Jillian lived with her mother and father until the age of eight when she was removed from the family home in Western Australia. Despite being a ward of the state from an early age, she didn’t ever speak to a welfare or community services worker and her first years were marked by family violence and sexual abuse perpetrated by her father.
‘I could write a book about what my dad done to me’, she said. One of Jillian’s earliest memories is of her ‘dad messing around with us’. When she told an aunt about her father’s sexual abuse, Jillian was called ‘a lying slut’.
‘I was pleased when the welfare did take us away’, Jillian said. ‘But I never ever – I kept silent about that until I turned 43 and I was sitting there talking to my sister one day and I didn’t know my brother was out the back and she said, “That happened to me too”.’
Over a period of time, welfare workers removed Jillian and all her siblings from the family home, sending them in different directions to be accommodated on Aboriginal missions throughout Western Australia.
In the mid 1950s, Jillian was placed in a Catholic mission outside Perth. Not long after she arrived, one of the priests touched her sexually while she was serving meals. There was no one she could tell about what had happened as the nuns ‘weren’t really nice’ and she’d already ‘copped quite a few slaps around the ears’.
Jillian told the Commissioner her memory of time in the mission and thereafter remained patchy and ‘a great majority of it is gone’. She had a positive experience after being sent to live with a family when she was aged 11 because it was the first time in her life she felt safe, but it ‘wasn’t long enough’ and she was returned to her parents where the abuse started again. ‘[I’d been] safe there. I had a bed to sleep in without being terrorised, poked and prodded through the night.’
When she left the family home again it was to be with a man who was extremely violent. She had children with him but miscarried twice as a result of his physical assaults. She ‘didn’t deal with things very well’ and ‘got on drugs’, ending up on the street as ‘a total drunk’. Several of her children were removed and put into state care.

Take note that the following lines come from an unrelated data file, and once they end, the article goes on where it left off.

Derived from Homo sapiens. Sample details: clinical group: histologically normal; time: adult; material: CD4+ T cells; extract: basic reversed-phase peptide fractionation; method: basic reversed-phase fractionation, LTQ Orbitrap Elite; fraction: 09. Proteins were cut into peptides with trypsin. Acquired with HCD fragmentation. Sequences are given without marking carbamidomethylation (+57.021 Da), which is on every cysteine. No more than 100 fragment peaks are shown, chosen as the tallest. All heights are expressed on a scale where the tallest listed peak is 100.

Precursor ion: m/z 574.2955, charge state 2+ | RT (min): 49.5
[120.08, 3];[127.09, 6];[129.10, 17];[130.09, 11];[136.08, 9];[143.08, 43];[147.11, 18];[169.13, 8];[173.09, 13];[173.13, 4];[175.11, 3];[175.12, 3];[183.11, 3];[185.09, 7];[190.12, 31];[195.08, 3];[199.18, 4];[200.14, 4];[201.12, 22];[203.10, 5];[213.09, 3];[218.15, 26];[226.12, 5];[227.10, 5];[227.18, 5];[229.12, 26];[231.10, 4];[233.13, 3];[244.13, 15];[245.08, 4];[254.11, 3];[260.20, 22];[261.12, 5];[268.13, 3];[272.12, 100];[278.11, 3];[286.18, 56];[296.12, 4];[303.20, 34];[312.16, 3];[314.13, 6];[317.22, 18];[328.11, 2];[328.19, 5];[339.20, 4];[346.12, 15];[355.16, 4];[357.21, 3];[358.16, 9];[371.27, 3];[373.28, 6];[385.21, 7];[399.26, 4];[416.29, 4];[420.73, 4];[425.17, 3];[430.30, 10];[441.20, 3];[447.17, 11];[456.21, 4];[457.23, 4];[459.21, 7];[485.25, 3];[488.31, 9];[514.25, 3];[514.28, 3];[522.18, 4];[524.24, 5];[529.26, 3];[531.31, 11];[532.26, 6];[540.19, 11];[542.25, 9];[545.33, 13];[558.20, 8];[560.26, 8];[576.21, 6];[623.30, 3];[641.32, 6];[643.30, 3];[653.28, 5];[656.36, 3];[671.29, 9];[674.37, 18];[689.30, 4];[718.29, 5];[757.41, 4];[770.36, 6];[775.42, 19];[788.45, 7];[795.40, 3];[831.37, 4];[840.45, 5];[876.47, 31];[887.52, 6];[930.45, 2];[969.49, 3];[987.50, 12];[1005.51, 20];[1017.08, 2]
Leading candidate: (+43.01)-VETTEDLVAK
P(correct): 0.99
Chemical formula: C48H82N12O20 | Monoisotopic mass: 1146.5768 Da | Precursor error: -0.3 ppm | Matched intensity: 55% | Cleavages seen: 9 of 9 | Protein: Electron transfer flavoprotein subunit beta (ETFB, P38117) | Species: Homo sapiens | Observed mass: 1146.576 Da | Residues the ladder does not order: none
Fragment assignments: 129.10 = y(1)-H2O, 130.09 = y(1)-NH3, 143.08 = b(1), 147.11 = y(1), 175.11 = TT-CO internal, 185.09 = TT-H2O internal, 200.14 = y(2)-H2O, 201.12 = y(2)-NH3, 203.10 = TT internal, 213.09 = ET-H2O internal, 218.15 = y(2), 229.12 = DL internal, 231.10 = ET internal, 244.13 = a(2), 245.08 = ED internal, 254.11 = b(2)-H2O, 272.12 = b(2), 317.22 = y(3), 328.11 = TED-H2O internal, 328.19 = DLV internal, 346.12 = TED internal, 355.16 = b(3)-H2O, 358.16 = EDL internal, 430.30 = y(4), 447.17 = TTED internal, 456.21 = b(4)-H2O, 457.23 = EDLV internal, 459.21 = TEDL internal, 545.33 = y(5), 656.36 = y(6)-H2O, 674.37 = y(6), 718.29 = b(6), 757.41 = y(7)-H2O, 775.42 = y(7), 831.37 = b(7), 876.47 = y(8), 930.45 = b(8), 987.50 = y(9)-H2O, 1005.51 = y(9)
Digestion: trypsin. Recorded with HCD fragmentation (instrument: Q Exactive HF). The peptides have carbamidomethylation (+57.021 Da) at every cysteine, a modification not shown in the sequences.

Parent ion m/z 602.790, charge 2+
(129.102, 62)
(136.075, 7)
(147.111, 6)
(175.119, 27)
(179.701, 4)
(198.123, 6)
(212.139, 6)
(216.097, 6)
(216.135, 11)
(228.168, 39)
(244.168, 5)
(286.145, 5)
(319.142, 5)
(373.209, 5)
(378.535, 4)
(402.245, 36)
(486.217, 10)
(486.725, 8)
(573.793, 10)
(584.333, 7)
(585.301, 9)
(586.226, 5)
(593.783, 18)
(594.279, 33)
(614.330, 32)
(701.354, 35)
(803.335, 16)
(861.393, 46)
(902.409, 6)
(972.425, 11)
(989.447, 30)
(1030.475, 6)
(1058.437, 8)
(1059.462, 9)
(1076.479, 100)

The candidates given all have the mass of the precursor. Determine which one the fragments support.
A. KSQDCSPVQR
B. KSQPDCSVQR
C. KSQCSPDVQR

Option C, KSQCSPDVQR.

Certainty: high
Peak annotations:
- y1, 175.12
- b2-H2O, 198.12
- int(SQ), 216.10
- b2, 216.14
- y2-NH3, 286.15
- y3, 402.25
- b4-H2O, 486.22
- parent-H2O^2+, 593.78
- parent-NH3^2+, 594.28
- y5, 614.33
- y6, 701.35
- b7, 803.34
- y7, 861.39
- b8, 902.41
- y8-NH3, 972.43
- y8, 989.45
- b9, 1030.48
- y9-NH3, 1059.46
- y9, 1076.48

After leaving the father of her children, Jillian met a man who she credited with helping her stop using drugs and alcohol. She was able to take back custody of two of her children and set about looking out for her grandchildren, who had also been put into state care. Finding out that many of her children and grandchildren had been sexually abused in foster care was devastating for Jillian and caused wide rifts in the family. She battled the Department of Child Protection (DCP) for custody of her grandchildren and was successful in raising five of them.
As part of the Redress WA scheme, Jillian received $13,000 which she described as ‘crap’. The accompanying apology was ‘useless’. Soon after this she approached the Catholic Church and received a payment of $3,000.
Jillian told the Commissioner she still saw a lot of broken families in the community. Many parents used drugs and alcohol at excessive levels and children were constantly at risk of harm. Rather than removing children however, she thought strong support services were the best way of breaking the cycle of abuse and neglect.
‘There’s lots of mothers out there, my sister’s kids as well – as soon as that baby’s born, they’re taken straight from the crib. Don’t get to see that mother, no bond, no nothing and then when they want to give the children back to them, that child doesn’t know that parent, so that child doesn’t want nothing to do with the mother. And some of them are, some of them aren’t, very nasty. They’d like to kill their mother you know? They turn very violent towards them. Where a lot of violence starts is through that there …
‘There are some mothers out there, yes that are on drugs, but instead of taking their children, put them in a rehab place with their child and let them see their child every day. Don’t lost that bond. That’s what they should do – not take the child and put them with foster people. Then they’re calling them, that’s their parent. Help that mum, help that dad. The father’s just as important as the mum.’